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 Chapter VII - ARAHANTA VAGGA - The Worthy



Yesam sannicayo natthi ye parinnata bhojana
Sunnato animitto ca vimokkho yassa gocaro
Akase' va sakuntanam gati tesam durannaya.

Arahants have no accumulation; 1 when taking food2 they reflect well over it. They have as their object Deliverance, 3 which is Void and Signless. Their destination, like the course of birds in the air, cannot be traced. [92]

VII: 03 The monk who stored rice (Bellatthi Sisa)

Venerable Bellatthi Sisa, after going on an almsround in the village, stopped on the way and took his food there. After the meal, he continued his round of alms for more food. When he had collected enough food he returned to the monastery, dried up the rice and stored it. Thus, there was no need for him to go on an almsround every day. Every few days, whenever he arose from jhana concentration he would eat the dried rice he had stored up, after soaking it in water. Other bhikkhus thought ill of the monk on this account, and reported to the Buddha about his hoarding of rice. The Buddha saw how the bhikkhu's action, if imitated by others, could lead to abuse and discouraged bhikkhus from hoarding food since then. He advised them that they should try to maintain the simplicity and purity of a monk's life by not having any kind of possession.

As for Bellatthi Sisa, since he stored up rice before the ruling on hoarding was introduced and because he did it not out of greed for food, but only to save time for meditation practice, the Buddha declared that the monk was quite innocent and that he was not to be blamed.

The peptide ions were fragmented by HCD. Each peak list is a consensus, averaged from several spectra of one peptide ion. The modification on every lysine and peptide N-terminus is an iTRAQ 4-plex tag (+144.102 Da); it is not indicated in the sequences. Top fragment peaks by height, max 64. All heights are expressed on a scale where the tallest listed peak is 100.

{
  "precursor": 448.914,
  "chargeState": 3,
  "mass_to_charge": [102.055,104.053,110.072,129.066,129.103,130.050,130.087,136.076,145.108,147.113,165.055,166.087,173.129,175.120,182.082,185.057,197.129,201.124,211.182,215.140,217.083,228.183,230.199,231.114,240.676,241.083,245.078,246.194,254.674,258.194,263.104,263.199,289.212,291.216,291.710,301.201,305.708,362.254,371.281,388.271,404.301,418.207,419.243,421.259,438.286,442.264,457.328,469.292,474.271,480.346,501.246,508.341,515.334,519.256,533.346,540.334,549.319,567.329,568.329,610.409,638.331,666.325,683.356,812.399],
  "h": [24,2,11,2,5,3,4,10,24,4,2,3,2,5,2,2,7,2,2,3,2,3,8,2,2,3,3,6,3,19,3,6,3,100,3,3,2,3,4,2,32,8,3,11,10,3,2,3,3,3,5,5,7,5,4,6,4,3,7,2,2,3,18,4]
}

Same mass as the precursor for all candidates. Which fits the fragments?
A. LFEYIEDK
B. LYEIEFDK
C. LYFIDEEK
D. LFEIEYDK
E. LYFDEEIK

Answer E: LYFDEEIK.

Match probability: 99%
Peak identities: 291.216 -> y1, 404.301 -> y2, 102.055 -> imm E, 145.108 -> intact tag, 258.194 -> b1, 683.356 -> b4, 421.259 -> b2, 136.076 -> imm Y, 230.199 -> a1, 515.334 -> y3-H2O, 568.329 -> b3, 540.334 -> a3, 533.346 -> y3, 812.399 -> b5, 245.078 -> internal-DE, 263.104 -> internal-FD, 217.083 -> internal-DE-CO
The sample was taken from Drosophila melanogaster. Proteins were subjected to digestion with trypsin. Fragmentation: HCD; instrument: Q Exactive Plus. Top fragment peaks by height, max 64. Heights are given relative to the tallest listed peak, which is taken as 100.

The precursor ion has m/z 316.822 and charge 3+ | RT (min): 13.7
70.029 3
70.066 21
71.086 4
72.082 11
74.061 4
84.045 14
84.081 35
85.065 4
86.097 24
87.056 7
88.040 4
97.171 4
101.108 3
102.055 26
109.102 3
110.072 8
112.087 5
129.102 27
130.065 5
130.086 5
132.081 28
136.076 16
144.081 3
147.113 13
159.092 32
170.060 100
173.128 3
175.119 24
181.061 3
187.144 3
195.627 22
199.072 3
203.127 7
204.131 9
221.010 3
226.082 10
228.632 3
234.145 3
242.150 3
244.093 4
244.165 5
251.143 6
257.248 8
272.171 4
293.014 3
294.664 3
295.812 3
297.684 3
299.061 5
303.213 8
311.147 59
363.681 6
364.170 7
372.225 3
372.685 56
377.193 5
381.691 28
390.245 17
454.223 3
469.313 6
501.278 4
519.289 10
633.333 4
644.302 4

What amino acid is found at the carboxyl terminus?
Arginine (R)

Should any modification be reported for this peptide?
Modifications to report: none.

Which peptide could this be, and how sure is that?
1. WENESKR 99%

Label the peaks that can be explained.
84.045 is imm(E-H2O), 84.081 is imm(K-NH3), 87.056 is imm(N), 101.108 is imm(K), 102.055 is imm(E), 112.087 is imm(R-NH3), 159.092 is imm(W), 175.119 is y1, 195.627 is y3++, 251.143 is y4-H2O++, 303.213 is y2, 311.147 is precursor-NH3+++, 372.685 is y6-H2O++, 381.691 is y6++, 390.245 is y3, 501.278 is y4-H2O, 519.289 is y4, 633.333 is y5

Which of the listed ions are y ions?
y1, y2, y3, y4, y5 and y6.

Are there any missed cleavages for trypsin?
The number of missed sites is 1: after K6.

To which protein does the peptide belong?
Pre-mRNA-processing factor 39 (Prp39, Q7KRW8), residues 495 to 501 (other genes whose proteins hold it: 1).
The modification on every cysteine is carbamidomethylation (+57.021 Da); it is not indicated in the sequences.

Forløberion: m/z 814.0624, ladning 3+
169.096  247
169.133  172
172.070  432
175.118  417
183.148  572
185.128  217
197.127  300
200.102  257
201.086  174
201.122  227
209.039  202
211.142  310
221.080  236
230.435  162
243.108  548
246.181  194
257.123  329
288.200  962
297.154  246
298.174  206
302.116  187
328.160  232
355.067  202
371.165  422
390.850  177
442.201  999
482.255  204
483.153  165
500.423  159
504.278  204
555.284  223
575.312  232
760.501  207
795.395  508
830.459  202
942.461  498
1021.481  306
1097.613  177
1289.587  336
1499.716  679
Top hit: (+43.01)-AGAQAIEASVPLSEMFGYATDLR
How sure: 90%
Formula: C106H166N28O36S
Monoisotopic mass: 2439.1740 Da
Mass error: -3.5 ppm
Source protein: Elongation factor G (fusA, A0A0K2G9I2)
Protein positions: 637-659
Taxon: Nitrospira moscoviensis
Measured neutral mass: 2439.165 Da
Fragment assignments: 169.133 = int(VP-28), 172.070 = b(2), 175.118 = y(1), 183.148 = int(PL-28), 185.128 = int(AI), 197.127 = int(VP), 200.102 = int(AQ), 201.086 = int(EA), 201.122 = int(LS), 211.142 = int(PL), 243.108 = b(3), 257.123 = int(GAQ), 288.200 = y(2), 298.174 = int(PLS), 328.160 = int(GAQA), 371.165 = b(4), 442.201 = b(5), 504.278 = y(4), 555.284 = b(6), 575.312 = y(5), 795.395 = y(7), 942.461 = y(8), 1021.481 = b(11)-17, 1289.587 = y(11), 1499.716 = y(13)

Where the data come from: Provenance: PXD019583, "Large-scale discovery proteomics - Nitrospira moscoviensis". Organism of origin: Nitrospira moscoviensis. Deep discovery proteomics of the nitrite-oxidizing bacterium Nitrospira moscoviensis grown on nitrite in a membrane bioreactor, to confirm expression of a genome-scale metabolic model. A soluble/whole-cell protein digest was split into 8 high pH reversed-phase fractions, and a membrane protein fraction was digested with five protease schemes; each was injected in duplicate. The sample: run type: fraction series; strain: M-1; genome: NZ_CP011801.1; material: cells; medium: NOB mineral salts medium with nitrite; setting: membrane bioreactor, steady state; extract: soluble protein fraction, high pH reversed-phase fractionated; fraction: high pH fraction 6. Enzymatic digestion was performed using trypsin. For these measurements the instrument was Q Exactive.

The Buddha also explained that Arahants do not hoard anything and when taking food they reflect well over it 4


  1. There are two kinds of accumulation - namely, kammic activities and the four necessaries of life. The former tend to prolong life in Samsara and the latter, though essential, may prove an obstacle to spiritual progress.
  2. To get rid of the desire for food.
  3. Nibbana is Deliverance from suffering (vimokkha). It is called Void because it is void of lust, hatred and ignorance, not because it is nothingness or annihilation. Nibbana is a positive supramundane state which cannot be expressed in mundane words. It is Signless because it is free from the signs of lust etc. Arahants experience Nibbanic bliss while alive. It is not correct to say that Arahants exist after death, or do not exist after death, for Nibbana is neither eternalism nor nihilism. In Nibbana nothing is eternalised nor is anything, except passions, annihilated.
  4. Arahants experience Nibbanic bliss by attaining to the fruit of Arahanthood in this life itself.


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This webpage was updated 22nd March 2024